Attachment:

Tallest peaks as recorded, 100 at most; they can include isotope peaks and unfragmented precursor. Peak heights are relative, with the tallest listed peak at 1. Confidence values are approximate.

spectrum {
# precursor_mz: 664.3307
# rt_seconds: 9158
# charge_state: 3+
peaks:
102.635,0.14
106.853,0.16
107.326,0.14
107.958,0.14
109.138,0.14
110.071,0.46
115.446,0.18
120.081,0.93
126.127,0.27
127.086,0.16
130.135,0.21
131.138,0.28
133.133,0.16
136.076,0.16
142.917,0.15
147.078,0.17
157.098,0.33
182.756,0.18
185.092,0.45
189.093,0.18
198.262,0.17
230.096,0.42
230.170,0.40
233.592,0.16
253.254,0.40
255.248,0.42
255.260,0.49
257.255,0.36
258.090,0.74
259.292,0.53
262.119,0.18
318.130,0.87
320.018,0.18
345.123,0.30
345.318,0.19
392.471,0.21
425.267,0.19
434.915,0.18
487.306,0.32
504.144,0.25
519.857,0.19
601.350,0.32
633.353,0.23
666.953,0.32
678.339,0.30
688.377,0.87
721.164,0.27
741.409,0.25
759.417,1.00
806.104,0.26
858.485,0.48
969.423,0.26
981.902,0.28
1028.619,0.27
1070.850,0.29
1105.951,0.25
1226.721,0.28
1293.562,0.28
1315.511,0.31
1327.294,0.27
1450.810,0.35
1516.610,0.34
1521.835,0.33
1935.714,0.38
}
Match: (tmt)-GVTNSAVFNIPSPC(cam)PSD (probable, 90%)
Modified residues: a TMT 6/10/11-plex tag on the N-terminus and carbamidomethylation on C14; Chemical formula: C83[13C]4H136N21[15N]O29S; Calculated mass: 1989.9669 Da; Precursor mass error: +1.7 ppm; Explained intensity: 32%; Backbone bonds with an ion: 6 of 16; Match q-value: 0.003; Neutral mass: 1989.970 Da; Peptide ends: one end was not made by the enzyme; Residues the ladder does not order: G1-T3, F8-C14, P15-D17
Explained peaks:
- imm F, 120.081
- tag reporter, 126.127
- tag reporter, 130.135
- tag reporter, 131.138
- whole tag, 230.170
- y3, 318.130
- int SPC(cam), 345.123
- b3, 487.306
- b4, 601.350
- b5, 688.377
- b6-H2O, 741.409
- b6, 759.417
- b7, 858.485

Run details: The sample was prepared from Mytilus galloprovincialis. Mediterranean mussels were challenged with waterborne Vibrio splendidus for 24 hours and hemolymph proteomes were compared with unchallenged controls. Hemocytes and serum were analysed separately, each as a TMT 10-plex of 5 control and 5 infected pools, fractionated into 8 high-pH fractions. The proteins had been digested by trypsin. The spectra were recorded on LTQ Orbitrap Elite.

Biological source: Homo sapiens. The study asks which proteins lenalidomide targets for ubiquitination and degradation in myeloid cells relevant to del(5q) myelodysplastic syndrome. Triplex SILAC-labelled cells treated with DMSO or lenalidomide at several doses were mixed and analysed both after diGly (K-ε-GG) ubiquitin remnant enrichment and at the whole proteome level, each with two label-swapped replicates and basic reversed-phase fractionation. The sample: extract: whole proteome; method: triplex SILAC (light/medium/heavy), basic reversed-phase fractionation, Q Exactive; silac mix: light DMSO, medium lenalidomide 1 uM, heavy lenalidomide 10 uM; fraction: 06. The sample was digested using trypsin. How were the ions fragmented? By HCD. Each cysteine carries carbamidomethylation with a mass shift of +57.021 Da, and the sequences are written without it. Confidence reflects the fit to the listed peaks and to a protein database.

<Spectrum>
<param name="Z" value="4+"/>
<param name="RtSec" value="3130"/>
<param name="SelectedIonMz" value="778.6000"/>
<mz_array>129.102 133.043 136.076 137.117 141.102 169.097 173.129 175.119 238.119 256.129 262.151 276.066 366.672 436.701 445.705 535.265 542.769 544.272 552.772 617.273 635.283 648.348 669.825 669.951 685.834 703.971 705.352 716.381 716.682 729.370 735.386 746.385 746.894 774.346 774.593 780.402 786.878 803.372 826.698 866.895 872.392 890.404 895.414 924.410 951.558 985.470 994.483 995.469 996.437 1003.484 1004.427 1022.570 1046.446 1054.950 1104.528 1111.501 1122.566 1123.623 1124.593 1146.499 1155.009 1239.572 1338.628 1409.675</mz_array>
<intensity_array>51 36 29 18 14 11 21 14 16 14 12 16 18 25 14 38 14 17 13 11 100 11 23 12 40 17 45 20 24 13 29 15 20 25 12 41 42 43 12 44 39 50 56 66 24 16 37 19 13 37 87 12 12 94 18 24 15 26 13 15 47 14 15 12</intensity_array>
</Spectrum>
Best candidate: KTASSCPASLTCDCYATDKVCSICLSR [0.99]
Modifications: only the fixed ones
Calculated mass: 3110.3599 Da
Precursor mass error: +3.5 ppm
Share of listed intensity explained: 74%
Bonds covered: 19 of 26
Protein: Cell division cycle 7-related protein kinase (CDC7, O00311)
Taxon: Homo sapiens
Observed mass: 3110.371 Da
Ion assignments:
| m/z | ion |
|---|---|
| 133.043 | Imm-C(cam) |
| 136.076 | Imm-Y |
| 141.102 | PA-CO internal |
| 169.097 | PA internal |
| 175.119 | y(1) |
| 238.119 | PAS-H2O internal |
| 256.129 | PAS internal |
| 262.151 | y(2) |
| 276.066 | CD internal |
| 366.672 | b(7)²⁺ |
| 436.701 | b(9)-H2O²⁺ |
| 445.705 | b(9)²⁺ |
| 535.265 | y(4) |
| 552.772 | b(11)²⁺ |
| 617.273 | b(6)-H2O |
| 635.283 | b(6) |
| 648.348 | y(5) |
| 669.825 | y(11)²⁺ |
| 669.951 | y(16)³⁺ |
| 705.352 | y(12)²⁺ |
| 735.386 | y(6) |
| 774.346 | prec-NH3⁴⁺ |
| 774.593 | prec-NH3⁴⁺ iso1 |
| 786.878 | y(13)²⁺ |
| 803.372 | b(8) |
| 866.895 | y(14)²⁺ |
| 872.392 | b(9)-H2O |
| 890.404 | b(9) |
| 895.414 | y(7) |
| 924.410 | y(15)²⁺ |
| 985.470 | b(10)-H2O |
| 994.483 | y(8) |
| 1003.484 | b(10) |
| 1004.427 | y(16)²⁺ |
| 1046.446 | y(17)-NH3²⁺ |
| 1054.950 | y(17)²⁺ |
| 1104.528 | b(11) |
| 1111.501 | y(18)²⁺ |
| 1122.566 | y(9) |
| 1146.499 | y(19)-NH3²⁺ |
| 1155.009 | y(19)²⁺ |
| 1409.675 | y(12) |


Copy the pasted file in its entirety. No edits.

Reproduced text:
Tallest peaks as recorded, 100 at most; they can include isotope peaks and unfragmented precursor. Peak heights are relative, with the tallest listed peak at 1. Confidence values are approximate.

spectrum {
# precursor_mz: 664.3307
# rt_seconds: 9158
# charge_state: 3+
peaks:
102.635,0.14
106.853,0.16
107.326,0.14
107.958,0.14
109.138,0.14
110.071,0.46
115.446,0.18
120.081,0.93
126.127,0.27
127.086,0.16
130.135,0.21
131.138,0.28
133.133,0.16
136.076,0.16
142.917,0.15
147.078,0.17
157.098,0.33
182.756,0.18
185.092,0.45
189.093,0.18
198.262,0.17
230.096,0.42
230.170,0.40
233.592,0.16
253.254,0.40
255.248,0.42
255.260,0.49
257.255,0.36
258.090,0.74
259.292,0.53
262.119,0.18
318.130,0.87
320.018,0.18
345.123,0.30
345.318,0.19
392.471,0.21
425.267,0.19
434.915,0.18
487.306,0.32
504.144,0.25
519.857,0.19
601.350,0.32
633.353,0.23
666.953,0.32
678.339,0.30
688.377,0.87
721.164,0.27
741.409,0.25
759.417,1.00
806.104,0.26
858.485,0.48
969.423,0.26
981.902,0.28
1028.619,0.27
1070.850,0.29
1105.951,0.25
1226.721,0.28
1293.562,0.28
1315.511,0.31
1327.294,0.27
1450.810,0.35
1516.610,0.34
1521.835,0.33
1935.714,0.38
}
Match: (tmt)-GVTNSAVFNIPSPC(cam)PSD (probable, 90%)
Modified residues: a TMT 6/10/11-plex tag on the N-terminus and carbamidomethylation on C14; Chemical formula: C83[13C]4H136N21[15N]O29S; Calculated mass: 1989.9669 Da; Precursor mass error: +1.7 ppm; Explained intensity: 32%; Backbone bonds with an ion: 6 of 16; Match q-value: 0.003; Neutral mass: 1989.970 Da; Peptide ends: one end was not made by the enzyme; Residues the ladder does not order: G1-T3, F8-C14, P15-D17
Explained peaks:
- imm F, 120.081
- tag reporter, 126.127
- tag reporter, 130.135
- tag reporter, 131.138
- whole tag, 230.170
- y3, 318.130
- int SPC(cam), 345.123
- b3, 487.306
- b4, 601.350
- b5, 688.377
- b6-H2O, 741.409
- b6, 759.417
- b7, 858.485

Run details: The sample was prepared from Mytilus galloprovincialis. Mediterranean mussels were challenged with waterborne Vibrio splendidus for 24 hours and hemolymph proteomes were compared with unchallenged controls. Hemocytes and serum were analysed separately, each as a TMT 10-plex of 5 control and 5 infected pools, fractionated into 8 high-pH fractions. The proteins had been digested by trypsin. The spectra were recorded on LTQ Orbitrap Elite.

Biological source: Homo sapiens. The study asks which proteins lenalidomide targets for ubiquitination and degradation in myeloid cells relevant to del(5q) myelodysplastic syndrome. Triplex SILAC-labelled cells treated with DMSO or lenalidomide at several doses were mixed and analysed both after diGly (K-ε-GG) ubiquitin remnant enrichment and at the whole proteome level, each with two label-swapped replicates and basic reversed-phase fractionation. The sample: extract: whole proteome; method: triplex SILAC (light/medium/heavy), basic reversed-phase fractionation, Q Exactive; silac mix: light DMSO, medium lenalidomide 1 uM, heavy lenalidomide 10 uM; fraction: 06. The sample was digested using trypsin. How were the ions fragmented? By HCD. Each cysteine carries carbamidomethylation with a mass shift of +57.021 Da, and the sequences are written without it. Confidence reflects the fit to the listed peaks and to a protein database.

<Spectrum>
<param name="Z" value="4+"/>
<param name="RtSec" value="3130"/>
<param name="SelectedIonMz" value="778.6000"/>
<mz_array>129.102 133.043 136.076 137.117 141.102 169.097 173.129 175.119 238.119 256.129 262.151 276.066 366.672 436.701 445.705 535.265 542.769 544.272 552.772 617.273 635.283 648.348 669.825 669.951 685.834 703.971 705.352 716.381 716.682 729.370 735.386 746.385 746.894 774.346 774.593 780.402 786.878 803.372 826.698 866.895 872.392 890.404 895.414 924.410 951.558 985.470 994.483 995.469 996.437 1003.484 1004.427 1022.570 1046.446 1054.950 1104.528 1111.501 1122.566 1123.623 1124.593 1146.499 1155.009 1239.572 1338.628 1409.675</mz_array>
<intensity_array>51 36 29 18 14 11 21 14 16 14 12 16 18 25 14 38 14 17 13 11 100 11 23 12 40 17 45 20 24 13 29 15 20 25 12 41 42 43 12 44 39 50 56 66 24 16 37 19 13 37 87 12 12 94 18 24 15 26 13 15 47 14 15 12</intensity_array>
</Spectrum>
Best candidate: KTASSCPASLTCDCYATDKVCSICLSR [0.99]
Modifications: only the fixed ones
Calculated mass: 3110.3599 Da
Precursor mass error: +3.5 ppm
Share of listed intensity explained: 74%
Bonds covered: 19 of 26
Protein: Cell division cycle 7-related protein kinase (CDC7, O00311)
Taxon: Homo sapiens
Observed mass: 3110.371 Da
Ion assignments:
| m/z | ion |
|---|---|
| 133.043 | Imm-C(cam) |
| 136.076 | Imm-Y |
| 141.102 | PA-CO internal |
| 169.097 | PA internal |
| 175.119 | y(1) |
| 238.119 | PAS-H2O internal |
| 256.129 | PAS internal |
| 262.151 | y(2) |
| 276.066 | CD internal |
| 366.672 | b(7)²⁺ |
| 436.701 | b(9)-H2O²⁺ |
| 445.705 | b(9)²⁺ |
| 535.265 | y(4) |
| 552.772 | b(11)²⁺ |
| 617.273 | b(6)-H2O |
| 635.283 | b(6) |
| 648.348 | y(5) |
| 669.825 | y(11)²⁺ |
| 669.951 | y(16)³⁺ |
| 705.352 | y(12)²⁺ |
| 735.386 | y(6) |
| 774.346 | prec-NH3⁴⁺ |
| 774.593 | prec-NH3⁴⁺ iso1 |
| 786.878 | y(13)²⁺ |
| 803.372 | b(8) |
| 866.895 | y(14)²⁺ |
| 872.392 | b(9)-H2O |
| 890.404 | b(9) |
| 895.414 | y(7) |
| 924.410 | y(15)²⁺ |
| 985.470 | b(10)-H2O |
| 994.483 | y(8) |
| 1003.484 | b(10) |
| 1004.427 | y(16)²⁺ |
| 1046.446 | y(17)-NH3²⁺ |
| 1054.950 | y(17)²⁺ |
| 1104.528 | b(11) |
| 1111.501 | y(18)²⁺ |
| 1122.566 | y(9) |
| 1146.499 | y(19)-NH3²⁺ |
| 1155.009 | y(19)²⁺ |
| 1409.675 | y(12) |